For the most part, Roth IRA withdrawal rules are more flexible than those for a 401(k) or even a Traditional IRA. Because you already paid taxes on the money you’ve contributed to a Roth IRA, you can withdraw your contributions any time, without tax and penalty. The keyword here is contributions — the money you put into the account. Different rules apply to conversion amounts and investment earnings.

If you are under the age of 59 ½, amounts converted must satisfy a 5-year period to avoid being subject to the 10% penalty.

To distribute investment earnings without owing income taxes and a 10% penalty, you’ll have to meet specific criteria.  You must meet one of the following reasons: attaining age 59 ½, death, disability or first-time home buyer (maximum $10,000) as well as you must have satisfied the 5-year period.  The 5-year period means its been 5 years since you have contributed to your first Roth IRA.  The clock for the 5-year period begins as of January 1st of the year for which a contribution was made.  As an example if you make a contribution on July of a calendar year, the clock started as of January 1st of that year.


If you are younger than 59½ and have had your account for less than 5 years...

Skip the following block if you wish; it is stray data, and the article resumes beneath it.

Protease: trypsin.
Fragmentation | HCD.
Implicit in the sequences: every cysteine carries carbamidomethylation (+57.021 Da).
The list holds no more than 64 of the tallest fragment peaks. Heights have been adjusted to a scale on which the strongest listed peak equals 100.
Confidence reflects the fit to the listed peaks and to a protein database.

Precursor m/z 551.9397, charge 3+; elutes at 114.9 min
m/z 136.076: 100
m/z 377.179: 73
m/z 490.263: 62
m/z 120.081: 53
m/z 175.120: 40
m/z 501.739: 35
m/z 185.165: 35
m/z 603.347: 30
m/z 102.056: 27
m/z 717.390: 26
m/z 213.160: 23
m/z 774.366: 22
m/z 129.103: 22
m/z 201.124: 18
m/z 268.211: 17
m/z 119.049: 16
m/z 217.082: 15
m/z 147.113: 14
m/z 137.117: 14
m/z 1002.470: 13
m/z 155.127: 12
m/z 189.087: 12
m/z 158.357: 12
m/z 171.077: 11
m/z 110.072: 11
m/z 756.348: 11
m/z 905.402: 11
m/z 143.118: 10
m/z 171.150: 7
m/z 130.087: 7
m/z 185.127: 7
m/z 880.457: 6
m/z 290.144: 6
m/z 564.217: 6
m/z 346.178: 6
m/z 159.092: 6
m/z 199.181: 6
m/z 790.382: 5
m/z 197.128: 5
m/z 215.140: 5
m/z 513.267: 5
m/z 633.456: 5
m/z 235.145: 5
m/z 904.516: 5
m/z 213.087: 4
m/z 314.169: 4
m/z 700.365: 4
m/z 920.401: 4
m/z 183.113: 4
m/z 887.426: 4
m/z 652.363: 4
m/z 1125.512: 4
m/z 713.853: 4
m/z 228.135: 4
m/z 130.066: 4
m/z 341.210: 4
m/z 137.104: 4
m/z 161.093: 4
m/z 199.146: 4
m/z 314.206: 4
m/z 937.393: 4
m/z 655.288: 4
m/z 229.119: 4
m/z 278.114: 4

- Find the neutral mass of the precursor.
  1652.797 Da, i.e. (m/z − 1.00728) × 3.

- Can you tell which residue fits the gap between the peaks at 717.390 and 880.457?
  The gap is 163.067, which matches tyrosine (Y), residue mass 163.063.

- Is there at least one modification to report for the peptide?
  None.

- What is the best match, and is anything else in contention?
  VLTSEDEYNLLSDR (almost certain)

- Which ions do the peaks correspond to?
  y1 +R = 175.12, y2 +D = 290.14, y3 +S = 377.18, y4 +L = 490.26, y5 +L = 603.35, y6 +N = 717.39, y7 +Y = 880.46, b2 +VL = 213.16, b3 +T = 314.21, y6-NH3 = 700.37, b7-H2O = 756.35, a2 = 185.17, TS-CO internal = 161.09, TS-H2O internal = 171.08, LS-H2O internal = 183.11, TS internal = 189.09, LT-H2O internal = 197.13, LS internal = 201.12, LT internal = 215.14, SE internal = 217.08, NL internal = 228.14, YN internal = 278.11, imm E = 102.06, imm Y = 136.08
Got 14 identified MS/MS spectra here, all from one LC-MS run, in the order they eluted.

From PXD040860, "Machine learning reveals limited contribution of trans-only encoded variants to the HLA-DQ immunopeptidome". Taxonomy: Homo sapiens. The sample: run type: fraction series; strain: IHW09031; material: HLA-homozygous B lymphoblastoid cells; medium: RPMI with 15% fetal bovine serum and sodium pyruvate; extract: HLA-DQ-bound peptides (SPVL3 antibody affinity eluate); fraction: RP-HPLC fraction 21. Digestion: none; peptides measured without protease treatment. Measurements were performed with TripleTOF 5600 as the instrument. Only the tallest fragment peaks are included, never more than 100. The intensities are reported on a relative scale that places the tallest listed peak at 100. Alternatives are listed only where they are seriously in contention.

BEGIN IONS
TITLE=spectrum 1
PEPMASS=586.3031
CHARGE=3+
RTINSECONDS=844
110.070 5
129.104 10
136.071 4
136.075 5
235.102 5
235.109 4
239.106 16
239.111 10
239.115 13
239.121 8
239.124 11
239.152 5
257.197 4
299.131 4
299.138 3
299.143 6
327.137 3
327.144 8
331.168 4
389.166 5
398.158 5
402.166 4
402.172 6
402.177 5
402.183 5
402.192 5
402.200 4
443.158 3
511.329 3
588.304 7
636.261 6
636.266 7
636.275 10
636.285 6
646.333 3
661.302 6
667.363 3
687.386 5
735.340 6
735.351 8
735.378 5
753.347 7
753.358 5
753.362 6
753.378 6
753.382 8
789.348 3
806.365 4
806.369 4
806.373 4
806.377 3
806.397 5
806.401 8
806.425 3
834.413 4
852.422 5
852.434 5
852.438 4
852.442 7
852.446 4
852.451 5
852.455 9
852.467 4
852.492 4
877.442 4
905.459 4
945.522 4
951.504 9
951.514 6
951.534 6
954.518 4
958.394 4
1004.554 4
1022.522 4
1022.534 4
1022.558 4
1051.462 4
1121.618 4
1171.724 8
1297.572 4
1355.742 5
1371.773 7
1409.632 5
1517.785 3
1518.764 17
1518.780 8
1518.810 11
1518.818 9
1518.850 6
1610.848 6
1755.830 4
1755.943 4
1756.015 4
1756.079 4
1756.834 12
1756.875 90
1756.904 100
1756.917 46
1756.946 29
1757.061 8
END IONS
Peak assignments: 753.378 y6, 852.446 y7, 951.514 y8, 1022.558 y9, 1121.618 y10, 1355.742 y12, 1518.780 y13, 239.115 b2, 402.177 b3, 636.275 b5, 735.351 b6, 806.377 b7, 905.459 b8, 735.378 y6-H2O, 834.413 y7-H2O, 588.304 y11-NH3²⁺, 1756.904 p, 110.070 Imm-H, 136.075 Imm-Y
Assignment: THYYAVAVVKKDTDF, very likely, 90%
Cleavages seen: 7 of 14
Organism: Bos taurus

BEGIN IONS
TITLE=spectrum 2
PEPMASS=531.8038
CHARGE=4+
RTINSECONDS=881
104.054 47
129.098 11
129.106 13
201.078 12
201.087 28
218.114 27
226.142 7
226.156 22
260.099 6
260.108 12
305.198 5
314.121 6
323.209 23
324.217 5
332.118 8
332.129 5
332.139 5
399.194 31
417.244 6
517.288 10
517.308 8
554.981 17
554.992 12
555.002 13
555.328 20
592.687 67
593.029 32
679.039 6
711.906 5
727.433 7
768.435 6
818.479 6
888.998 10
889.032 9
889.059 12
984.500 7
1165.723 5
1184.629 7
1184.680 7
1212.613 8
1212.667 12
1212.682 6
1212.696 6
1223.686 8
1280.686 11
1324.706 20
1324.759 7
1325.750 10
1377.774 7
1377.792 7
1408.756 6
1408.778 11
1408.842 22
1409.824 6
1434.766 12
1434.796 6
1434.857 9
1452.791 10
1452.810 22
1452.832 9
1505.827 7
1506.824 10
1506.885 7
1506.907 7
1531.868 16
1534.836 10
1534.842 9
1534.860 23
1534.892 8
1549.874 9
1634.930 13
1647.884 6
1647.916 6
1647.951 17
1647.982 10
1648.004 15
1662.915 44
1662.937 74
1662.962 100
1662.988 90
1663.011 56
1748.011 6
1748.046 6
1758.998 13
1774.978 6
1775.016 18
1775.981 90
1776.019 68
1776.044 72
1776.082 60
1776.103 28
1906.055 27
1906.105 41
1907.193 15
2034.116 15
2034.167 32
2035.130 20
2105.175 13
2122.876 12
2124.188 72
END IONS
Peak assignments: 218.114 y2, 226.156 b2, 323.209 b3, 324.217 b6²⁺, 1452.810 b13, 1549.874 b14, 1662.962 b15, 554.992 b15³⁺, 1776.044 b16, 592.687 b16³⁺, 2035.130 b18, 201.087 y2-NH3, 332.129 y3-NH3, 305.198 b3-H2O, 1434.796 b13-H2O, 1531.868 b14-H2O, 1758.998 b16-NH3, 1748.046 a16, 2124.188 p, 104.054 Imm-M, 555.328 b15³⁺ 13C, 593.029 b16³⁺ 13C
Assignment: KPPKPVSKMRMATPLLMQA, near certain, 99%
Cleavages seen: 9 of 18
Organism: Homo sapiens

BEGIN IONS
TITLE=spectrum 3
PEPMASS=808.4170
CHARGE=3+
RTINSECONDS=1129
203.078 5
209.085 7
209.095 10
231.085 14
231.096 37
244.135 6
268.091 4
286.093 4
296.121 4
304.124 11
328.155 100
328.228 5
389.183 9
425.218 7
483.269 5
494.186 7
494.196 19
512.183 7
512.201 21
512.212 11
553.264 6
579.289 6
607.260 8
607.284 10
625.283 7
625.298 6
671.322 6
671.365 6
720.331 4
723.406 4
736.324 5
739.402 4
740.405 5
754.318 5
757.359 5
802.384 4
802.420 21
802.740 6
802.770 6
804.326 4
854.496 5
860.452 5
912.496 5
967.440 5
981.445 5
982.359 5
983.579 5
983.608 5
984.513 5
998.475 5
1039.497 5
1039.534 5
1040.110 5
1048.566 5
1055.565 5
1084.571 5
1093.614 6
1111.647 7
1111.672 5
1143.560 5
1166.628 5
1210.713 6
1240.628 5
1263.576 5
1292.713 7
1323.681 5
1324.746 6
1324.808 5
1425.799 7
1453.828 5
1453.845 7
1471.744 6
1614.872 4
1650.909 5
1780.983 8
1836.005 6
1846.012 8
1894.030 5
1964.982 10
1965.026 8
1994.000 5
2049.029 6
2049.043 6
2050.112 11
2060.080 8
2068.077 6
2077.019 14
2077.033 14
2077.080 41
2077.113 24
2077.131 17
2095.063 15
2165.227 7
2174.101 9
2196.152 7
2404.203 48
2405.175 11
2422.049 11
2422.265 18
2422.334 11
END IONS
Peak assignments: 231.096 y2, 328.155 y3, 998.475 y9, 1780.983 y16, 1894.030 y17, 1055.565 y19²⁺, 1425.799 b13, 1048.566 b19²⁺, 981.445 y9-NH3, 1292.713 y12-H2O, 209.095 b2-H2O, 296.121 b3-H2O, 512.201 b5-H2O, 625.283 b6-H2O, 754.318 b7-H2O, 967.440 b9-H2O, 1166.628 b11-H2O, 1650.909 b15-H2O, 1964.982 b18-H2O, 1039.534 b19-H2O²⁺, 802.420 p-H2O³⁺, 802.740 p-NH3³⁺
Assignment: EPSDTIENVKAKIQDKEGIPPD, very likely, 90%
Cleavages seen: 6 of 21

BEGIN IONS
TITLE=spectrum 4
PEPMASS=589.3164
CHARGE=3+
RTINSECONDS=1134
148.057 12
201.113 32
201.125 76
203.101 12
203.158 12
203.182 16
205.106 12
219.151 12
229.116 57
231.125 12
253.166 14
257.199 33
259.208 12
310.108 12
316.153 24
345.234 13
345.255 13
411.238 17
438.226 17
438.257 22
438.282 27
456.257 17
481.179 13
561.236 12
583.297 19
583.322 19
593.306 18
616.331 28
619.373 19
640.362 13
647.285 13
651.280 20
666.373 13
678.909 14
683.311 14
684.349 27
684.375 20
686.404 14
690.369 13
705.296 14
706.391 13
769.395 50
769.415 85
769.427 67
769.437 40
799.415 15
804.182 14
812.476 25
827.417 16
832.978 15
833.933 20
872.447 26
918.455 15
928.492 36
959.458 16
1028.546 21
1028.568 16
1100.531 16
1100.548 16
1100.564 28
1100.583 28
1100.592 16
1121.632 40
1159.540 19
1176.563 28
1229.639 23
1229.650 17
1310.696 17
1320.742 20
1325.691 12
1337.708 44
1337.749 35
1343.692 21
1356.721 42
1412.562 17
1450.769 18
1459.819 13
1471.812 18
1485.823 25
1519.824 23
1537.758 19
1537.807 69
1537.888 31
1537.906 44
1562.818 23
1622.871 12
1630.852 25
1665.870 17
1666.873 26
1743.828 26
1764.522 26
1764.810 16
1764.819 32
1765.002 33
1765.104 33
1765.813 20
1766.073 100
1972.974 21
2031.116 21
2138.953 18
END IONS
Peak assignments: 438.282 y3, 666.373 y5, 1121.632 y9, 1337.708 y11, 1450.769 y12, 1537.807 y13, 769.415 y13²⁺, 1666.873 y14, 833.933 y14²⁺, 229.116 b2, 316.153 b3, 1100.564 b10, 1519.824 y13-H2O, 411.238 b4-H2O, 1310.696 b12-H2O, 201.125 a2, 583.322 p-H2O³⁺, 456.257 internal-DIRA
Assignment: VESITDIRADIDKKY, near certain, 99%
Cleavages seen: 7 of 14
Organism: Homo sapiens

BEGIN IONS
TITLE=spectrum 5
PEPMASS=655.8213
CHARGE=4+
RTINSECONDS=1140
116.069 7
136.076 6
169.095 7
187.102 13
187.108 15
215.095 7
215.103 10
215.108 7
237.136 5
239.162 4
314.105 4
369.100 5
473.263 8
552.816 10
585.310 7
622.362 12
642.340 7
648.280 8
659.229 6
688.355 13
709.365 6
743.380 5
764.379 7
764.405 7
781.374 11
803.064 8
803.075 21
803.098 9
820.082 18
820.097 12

Generally, you’ll owe income taxes and a 10% penalty if you withdraw earnings from your account. You can avoid the penalty, but not the income taxes, if you meet one of the following exceptions:

  • You’re withdrawing up to $10,000 as a qualified first-time home buyer.
  • The withdrawal is for qualified education expenses.
  • The withdrawal is for unreimbursed medical expenses in excess of 7.5% of your adjusted gross income for the year.
  • The withdrawal is for health insurance premiums while you’re unemployed.
  • The withdrawal is due to disability.
  • The withdrawal is made to a beneficiary or your estate after your death.
  • You decide to take substantially equal payments, which basically locks you into taking at least one distribution per year for at least five years or until you turn 59½, whichever comes last.
  • The withdrawal is due to an IRS levy.
  • You made the withdrawal when you were a qualified reservist.

If you are younger than 59½ and have had your account for more than 5 years...

You can avoid taxes and penalties on earnings you withdraw from your account if you meet one of the following exceptions:

  • You’re withdrawing up to $10,000 to buy your first-time home.
  • The withdrawal is due to disability.
  • The withdrawal is made to a beneficiary or your estate after your death.

If you are older than 59½ and have had your account for less than 5 years...

You’ll owe income tax but no penalty on earnings that you withdraw.


If you are older than 59½ and have had your account for more than 5 years...

You can withdraw earnings with no tax and penalty.